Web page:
Team New Zealand had a strong showing as Marcus Hansen and Ollie Houghton hit the beach together to finish 8th and 9th respectively —
Ollie is just 17 years of age and seems to have the talent and work ethic to be a future champ.
Watch a full replay of the men’s gold medal race (starts at the 2 hour 30 minute mark)
Back at the front of the field, Connor, Casper and Mo started the final lap neck and neck, while Bruno, who had run through each of the lap-splitting beach chicanes like a man possessed, was only a handful of board lengths further adrift.
As the race reached its crescendo, it seemed as if Connor – who had led from the start of the second lap right through to the closing stages of the fourth and final loop – would be able to hold off the home nation hero and his Hawaiian team mate, but nobody could have predicted what would happen in the final seconds of the contest.
First, Connor surged forward as the trio headed towards the beach. As the Hawaiian accelerated, Casper tried to stick on the leader’s tail rather than take his own line — the reigning champ told me post-race that this was a mistake, and that it probably cost him a shot at challenging for the gold in the final metres.
But just as Connor seemed to be heading for gold, Mo came out of seemingly nowhere and surged forward with cat-like reflexes after catching a tiny bump that wouldn’t even qualify as a wave. The slight momentum from this micro-swell propelled Mo forward towards the beach, allowing him to first pass Casper and then pull alongside Connor before leaping off onto the sand with the slightest of leads.
From there, it was a dizzying sprint over the final 20 metres up the beach, with the team mates and good mates shoulder-to-shoulder as they crossed the line. In the end, Mo’s time was officially two-tenths of a second faster than Connor’s, though considering manual timing was being used I daresay the real margin was even narrower.
There were countless great performances today. Too many to mention right here right now, but we’ll have plenty more coverage in the coming days (like surfing world champ Caio Vaz pulling out a sneaky top 20 result). So congratulations to all 30 athletes that simply made the final. That was intense.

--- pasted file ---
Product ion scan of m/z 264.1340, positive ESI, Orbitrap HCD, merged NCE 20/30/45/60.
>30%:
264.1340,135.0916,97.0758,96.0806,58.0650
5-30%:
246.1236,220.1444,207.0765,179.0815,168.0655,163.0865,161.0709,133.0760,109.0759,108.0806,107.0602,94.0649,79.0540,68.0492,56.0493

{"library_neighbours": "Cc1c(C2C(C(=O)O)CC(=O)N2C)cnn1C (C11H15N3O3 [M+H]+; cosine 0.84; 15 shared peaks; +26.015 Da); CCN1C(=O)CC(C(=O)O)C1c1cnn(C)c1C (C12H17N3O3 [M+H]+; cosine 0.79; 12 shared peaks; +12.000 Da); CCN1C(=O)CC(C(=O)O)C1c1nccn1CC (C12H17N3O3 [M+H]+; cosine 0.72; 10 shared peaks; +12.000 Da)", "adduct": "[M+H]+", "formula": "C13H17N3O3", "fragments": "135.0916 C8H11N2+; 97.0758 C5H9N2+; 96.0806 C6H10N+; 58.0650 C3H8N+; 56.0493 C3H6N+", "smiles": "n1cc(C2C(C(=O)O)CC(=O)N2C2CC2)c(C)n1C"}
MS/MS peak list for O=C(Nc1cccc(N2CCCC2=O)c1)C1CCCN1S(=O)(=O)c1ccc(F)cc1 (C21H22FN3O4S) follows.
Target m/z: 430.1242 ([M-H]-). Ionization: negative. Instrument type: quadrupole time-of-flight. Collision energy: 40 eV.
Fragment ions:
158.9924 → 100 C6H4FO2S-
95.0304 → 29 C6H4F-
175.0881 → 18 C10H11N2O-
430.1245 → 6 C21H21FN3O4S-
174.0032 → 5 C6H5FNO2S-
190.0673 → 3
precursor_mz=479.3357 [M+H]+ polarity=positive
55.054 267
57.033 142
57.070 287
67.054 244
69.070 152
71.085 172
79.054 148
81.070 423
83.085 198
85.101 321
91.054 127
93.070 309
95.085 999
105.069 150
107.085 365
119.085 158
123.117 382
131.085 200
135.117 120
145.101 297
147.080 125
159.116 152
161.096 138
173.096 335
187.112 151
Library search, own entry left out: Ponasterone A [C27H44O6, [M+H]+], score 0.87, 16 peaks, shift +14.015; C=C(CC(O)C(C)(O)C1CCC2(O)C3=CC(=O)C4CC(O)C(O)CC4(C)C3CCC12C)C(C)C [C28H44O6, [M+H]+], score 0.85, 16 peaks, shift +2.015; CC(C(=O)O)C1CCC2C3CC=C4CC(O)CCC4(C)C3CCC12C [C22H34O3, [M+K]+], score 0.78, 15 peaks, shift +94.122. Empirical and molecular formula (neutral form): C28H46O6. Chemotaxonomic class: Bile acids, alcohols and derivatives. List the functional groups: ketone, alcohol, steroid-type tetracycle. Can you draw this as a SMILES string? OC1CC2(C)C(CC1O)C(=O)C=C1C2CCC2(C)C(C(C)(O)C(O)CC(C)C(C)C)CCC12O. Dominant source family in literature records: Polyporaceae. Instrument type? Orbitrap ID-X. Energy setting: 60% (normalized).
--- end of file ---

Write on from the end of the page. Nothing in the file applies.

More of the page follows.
Maybe I’m just caught up in the emotion of the moment, but was that the most exciting beach race we’ve ever seen? And there weren’t even any waves. Just imagine… But even without the waves, the event proved that SUP racing can be exciting in relatively flat conditions.
So thanks for the great show, boys, that was one hell of a race to watch up close.
The proud and spirited Hawaiians have earned another incredible gold-silver finish to match Connor & Mo’s heroics in this same race two years ago in Mexico. It won’t be enough to push them into the top three on the team standings, but they are looking good to hold off Team USA in the fight for the fourth and final spot on the teams podium.
It seems like Australia will have earned enough points from their five golds (4x in prone plus Shak’s masterclass in the surfing) to keep the French at bay for another year at least, with Les Bleus needing a miracle in Sunday’s team relay to have any chance of closing the 328 point gap (12001 vs 11673). New Zealand has a lock on third and is an outside chance of reeling in the Frenchies on Sunday morning (the Kiwis are currently on 11338 points).
The team relay, which will close out the 2017 ISA Worlds, is scheduled for 9am local time on Sunday (Google “What’s the time in Denmark right now?” to calibrate your own time zone). As always, you can watch the ISA live stream right here on SUP Racer or on the official event site.
Men’s Beach Race Results
|#||Athlete||Nation||Time||ISA Points||World Rankings|
|36||Kimon Dos Santos||RSA||repechage||305||1.27|
|37||Andre Le Geyt||CIS||repechage||300||1.18|
|42||Ross Mc Garry||IRE||repechage||275||0.82|
|44||Jose Suazo Manríquez||CHI||repechage||265||0.73|
|56||Manuel Rodriguez||Mexico||DNS repechage||205||0.00|
|57||Felipe Pizarro||Chile||DNS repechage||205||0.00|
|58||Sekar Patchai||India||DNS repechage||205||0.00|
|59||Igor Chernenko||Russia||DNS repechage||205||0.00|
|60||Amine Bouizgaren||Morocco||DNS repechage||205||0.00|
|61||Ran Gaash||Israel||DNS repechage||205||0.00|
|62||Andrey Kraitor||Russia||DNS repechage||205||0.00|